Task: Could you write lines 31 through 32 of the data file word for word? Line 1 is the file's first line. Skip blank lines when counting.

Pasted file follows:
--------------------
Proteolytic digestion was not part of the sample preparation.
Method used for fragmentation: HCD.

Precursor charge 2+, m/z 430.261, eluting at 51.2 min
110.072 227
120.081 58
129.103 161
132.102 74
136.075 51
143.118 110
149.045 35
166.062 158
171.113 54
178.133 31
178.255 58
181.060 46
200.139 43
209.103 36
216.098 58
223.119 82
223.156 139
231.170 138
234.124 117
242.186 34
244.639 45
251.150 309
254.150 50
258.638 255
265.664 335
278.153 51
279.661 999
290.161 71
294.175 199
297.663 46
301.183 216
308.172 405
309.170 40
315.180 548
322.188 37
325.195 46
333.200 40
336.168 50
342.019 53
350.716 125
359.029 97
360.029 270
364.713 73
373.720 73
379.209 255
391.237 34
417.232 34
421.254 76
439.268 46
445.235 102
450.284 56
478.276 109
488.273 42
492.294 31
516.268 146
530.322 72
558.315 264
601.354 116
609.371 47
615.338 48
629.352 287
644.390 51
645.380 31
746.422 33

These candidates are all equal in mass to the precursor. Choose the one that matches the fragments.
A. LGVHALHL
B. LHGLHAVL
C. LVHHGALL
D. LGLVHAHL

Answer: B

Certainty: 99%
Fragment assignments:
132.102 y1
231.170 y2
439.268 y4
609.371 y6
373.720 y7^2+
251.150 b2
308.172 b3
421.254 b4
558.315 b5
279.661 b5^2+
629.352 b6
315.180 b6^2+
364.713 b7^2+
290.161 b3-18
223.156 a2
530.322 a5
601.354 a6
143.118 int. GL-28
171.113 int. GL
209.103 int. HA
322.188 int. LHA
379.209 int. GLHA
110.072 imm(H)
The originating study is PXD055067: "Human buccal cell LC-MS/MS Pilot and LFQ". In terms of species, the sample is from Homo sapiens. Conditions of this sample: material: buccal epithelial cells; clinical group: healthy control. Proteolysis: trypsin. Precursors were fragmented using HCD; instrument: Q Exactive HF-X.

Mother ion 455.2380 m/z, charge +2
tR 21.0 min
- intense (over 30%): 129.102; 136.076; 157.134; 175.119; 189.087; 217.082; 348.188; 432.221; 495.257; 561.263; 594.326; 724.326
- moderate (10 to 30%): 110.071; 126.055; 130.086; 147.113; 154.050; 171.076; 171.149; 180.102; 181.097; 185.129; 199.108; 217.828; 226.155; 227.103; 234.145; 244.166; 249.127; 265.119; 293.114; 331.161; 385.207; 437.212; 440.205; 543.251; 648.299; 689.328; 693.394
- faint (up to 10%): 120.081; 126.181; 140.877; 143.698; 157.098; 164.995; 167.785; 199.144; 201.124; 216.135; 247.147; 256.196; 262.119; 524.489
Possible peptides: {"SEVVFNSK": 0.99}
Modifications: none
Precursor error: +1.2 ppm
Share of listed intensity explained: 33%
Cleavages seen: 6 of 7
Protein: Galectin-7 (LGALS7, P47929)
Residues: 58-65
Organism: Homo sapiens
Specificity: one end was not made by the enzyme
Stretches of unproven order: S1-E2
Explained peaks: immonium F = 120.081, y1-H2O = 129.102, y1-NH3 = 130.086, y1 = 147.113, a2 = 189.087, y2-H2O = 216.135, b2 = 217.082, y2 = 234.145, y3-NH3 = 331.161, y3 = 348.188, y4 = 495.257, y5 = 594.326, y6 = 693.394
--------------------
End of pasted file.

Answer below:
290.161 71
294.175 199